When you think of headphones, you probably don’t think immediately of snowboarding or social activism.
But Skullcandy, which likes to target its headphones and ear buds to outdoor sports enthusiasts, just reframed an existing online promotion to cheer up people suffering from depression, or worse, during the dark days of the pandemic.
The company’s already launched Mood Boost online music video
series -- celebrating a new positive mood, one month at a time -- was retooled to be more specifically aimed at easing the emotional blues these times may be sparking, especially for younger
“Many millennials and Gen Z are really disturbed by these days,” says Jessica Klodnicki, Skullcandy’s chief marketing officer and general manager. “We wanted to listen to the voices of our consumers.”
Currently featured is rapper Rico Nasty; Latin singer-songwriter Cuco; Indie-pop singer-songwriter Gus Dapperton and London-based pop star, Rina Sawayama.
Skullcandy also forged a relationship with the charity To Write Love On Her Arms, which helps people struggling with addiction, depression or suicidal feelings.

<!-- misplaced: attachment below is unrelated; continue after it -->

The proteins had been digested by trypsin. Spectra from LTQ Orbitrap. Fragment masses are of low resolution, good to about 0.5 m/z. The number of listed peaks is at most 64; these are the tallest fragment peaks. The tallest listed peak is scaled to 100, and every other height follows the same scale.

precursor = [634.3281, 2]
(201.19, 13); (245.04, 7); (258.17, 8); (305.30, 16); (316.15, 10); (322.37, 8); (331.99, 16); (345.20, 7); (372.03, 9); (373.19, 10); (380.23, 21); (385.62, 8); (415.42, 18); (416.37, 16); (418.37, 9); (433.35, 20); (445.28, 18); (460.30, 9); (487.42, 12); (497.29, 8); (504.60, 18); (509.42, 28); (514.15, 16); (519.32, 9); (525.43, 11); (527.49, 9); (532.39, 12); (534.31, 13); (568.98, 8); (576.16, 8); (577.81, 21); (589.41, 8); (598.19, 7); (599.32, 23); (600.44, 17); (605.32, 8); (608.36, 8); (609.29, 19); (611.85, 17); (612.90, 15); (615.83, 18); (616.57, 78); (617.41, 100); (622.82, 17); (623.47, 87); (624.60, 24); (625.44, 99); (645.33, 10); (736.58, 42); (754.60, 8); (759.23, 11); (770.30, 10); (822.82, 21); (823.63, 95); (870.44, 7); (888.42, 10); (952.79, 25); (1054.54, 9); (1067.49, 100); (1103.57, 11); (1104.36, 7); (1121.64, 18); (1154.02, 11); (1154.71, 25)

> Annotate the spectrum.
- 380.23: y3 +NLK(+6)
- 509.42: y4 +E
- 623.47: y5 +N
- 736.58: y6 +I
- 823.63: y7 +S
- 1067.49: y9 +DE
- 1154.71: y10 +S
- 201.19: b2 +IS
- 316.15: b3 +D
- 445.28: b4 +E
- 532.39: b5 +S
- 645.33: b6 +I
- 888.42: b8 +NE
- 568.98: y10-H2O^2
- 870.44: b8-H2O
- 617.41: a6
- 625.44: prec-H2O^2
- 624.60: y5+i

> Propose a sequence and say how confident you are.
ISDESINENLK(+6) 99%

The combination of the Mood Boost promotion and rejiggered online advertising seems to have hit a chord with customers. Klodnicki says its dotcom business is up 110% year-to-date over a year ago. And, during a 10-day period in mid-April, as the pandemic news got even worse, Skullcandy’s internet business was up 743%, she said.
Klodnicki previously had been the vice president and general manager for Vista Outdoors, best known for its lines of paddleboards -- a lifestyle where she, like the company she works for, still fits.
“I would have never taken this job if it was only about marketing headphones,” she says.
Indeed, a website promotional blurb for Park City, Utah-based Skullcandy reads that it was “founded at the intersection of music and board sports.”
Part of the new focus will also employ videos from well-known young snowboarders and skiers.
It’s hitting home with that segment, and others. In 2019, according to NPD research, only Apple had a larger share of the headphone market, measured by units sold. And, Klodnicki says, based on dollars, Skullcandy ranks fifth, behind Apple, Beats, Bose and Sony.